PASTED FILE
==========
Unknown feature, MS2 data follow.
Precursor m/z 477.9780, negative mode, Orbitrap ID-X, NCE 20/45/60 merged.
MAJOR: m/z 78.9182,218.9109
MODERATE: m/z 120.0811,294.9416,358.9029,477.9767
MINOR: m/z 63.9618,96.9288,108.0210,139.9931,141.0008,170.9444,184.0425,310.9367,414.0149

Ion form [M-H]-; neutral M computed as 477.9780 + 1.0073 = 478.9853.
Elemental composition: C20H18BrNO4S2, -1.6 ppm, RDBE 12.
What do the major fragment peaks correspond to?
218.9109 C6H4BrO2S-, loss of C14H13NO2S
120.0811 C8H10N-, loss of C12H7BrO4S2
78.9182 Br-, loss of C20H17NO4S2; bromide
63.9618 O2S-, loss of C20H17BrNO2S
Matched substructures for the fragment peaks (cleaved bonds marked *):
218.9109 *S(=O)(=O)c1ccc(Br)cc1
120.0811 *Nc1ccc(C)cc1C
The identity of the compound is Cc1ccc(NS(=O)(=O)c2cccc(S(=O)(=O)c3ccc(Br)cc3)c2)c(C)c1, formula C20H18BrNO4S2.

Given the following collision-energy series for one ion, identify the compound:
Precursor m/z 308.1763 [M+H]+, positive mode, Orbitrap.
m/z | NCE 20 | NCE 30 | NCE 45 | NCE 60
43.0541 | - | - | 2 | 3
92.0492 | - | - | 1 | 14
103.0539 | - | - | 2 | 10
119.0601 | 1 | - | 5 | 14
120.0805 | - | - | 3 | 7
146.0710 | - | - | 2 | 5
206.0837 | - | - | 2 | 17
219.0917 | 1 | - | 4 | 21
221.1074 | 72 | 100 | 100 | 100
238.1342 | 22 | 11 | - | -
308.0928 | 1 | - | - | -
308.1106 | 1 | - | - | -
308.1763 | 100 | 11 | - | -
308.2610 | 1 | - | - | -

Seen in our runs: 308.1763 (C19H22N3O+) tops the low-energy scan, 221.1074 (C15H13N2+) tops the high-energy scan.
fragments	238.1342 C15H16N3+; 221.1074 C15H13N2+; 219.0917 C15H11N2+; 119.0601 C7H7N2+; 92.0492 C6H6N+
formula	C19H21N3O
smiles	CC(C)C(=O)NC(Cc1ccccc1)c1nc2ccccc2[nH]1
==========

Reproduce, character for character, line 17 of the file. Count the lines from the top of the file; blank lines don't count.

Given the following collision-energy series for one ion, identify the compound: